Have you ever thought about device integration? Surely, you’ve heard or read about it; for example, in our recent press release announcing the complete integration of the Samsung Galaxy S8 smartphones into our product portfolio of mobile network testing solutions. Didn’t you then wonder what exactly device integration means?
Unlike competitors’ claims, device integration is everything but simply connecting user and measurement equipment. It also entails much more than merely rooting a device. “Rooting a phone, in fact, is only a stepping stone to the true detective work upon which device integration depends”, Pascal Luder, Team Leader Device Integration, says.
With that said and with us being industry-wide known as first to fully integrate the latest end-user devices, such as the Galaxy S8 smartphones – offering customers a competitive edge and support in testing and optimizing forward-thinking features and technologies from a true end-user perspective – it was about time to grill the expert. The R&S Mobile Network Testing Team (MNT Team) spoke with our device integration expert Pascal Luder.
MNT Team: What is device integration in the world of mobile network testing?
Pascal Luder: First, it is important to know that all our test solutions are based on commercially available smartphones. Device integration in this context means preparing the smartphone so that each of our products can run on it. In a first step, this preparation entails access to root rights and overcoming the device’s security issues. This is necessary to make all the device’s internal interfaces – most importantly audio, video, trace, and forcing – available to overlying applications, namely our products’ centerpiece, the QualiPoc platform, including its wide array of voice, video, and app tests.
MNT Team: So, rooting the device is key after all.
Pascal Luder: Yes and no. As mentioned earlier, rooting the device is the stepping stone to a complete device integration. Once rooted, the true detective work begins. In order for QualiPoc to properly parse and filter the diagnostic data (radio parameters and key performance indicators), it needs to be able “to communicate”, as in sending commands, with the device’s internal interfaces.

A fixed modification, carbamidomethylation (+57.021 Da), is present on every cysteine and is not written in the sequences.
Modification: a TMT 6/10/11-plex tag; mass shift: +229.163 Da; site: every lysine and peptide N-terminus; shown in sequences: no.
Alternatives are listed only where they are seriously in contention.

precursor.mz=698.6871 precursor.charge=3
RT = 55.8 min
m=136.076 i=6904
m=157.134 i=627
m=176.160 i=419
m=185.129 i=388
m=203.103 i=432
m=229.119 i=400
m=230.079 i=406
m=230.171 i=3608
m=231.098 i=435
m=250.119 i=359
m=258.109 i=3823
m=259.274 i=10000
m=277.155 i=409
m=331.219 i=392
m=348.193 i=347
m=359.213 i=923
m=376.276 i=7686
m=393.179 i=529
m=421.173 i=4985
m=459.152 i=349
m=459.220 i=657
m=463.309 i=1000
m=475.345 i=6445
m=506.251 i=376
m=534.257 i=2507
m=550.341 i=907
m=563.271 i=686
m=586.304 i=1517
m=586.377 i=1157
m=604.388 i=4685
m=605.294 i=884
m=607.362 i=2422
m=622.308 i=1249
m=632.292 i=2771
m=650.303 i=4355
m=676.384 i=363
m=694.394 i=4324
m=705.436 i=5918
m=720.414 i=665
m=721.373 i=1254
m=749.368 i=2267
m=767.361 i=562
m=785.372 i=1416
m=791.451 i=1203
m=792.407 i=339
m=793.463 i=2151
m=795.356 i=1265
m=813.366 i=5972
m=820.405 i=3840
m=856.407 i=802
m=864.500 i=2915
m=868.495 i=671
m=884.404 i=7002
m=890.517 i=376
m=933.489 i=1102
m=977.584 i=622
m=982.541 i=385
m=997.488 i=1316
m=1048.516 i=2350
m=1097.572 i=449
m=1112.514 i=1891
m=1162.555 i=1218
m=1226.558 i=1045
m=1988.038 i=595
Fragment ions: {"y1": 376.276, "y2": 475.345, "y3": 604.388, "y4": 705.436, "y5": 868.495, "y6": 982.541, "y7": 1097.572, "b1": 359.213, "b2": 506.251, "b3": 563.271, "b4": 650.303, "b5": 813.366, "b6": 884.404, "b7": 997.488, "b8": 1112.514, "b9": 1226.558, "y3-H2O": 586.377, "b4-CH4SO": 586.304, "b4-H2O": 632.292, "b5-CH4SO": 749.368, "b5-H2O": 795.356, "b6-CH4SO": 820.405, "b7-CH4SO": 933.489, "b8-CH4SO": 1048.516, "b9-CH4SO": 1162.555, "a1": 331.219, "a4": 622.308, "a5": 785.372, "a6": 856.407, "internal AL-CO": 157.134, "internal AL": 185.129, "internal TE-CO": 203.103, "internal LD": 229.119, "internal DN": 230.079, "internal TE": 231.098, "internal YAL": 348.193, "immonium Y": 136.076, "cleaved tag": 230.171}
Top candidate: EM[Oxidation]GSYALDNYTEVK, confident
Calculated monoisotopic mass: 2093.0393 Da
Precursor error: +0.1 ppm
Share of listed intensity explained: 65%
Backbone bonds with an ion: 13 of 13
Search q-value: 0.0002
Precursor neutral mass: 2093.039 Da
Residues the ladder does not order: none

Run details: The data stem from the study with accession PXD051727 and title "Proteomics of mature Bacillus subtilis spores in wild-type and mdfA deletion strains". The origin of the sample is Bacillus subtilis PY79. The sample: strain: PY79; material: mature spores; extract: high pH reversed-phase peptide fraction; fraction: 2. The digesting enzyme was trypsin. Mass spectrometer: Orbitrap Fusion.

After making the phone’s internal interfaces available, we meticulously test and tinker, checking what works and how, and analyzing what doesn’t work and why. You see, the interfaces are undocumented, respectively not available to the public, and information available on the Internet is rare. So we do a lot of reverse engineering to answer typical basic questions, such as what must be adapted so that videos are correctly evaluated? Which modifications are necessary for the microphone to suppress ambient noise? How does the amplifier need to be adjusted so that the audio levels are accurate? And so on.
MNT Team: The functionalities of today’s smartphones are increasingly complex. Are some parameters that our products need to extract more important or trickier to access than others?
Pascal Luder: In the end, it’s not about what is more important or complex. It’s imperative that QualiPoc can access all internal interfaces. And, indeed, this is where things get tricky. Because there’s such a great variety of manufacturers, devices, chipsets, firmware types, and brands on the market, our biggest challenge is to come up with the “lowest common denominator”. In other words, we must find the most generic approach to integrate new devices into our portfolio. A seemingly insignificant firmware update, however, can reduce all effort to nil.
MNT Team: So, how do we manage always to be the first to integrate the latest devices?
Pascal Luder: We have the right people. Not only are they experts in Linux, as Android is based on Linux, but they’re also highly creative and adamant tinkerers who are not afraid to try. And, we have the in-house expertise and experience. Device integration isn’t something you can study at university; it’s acquired knowledge. Precisely why we do all our integrations in-house in Zuchwil, Switzerland.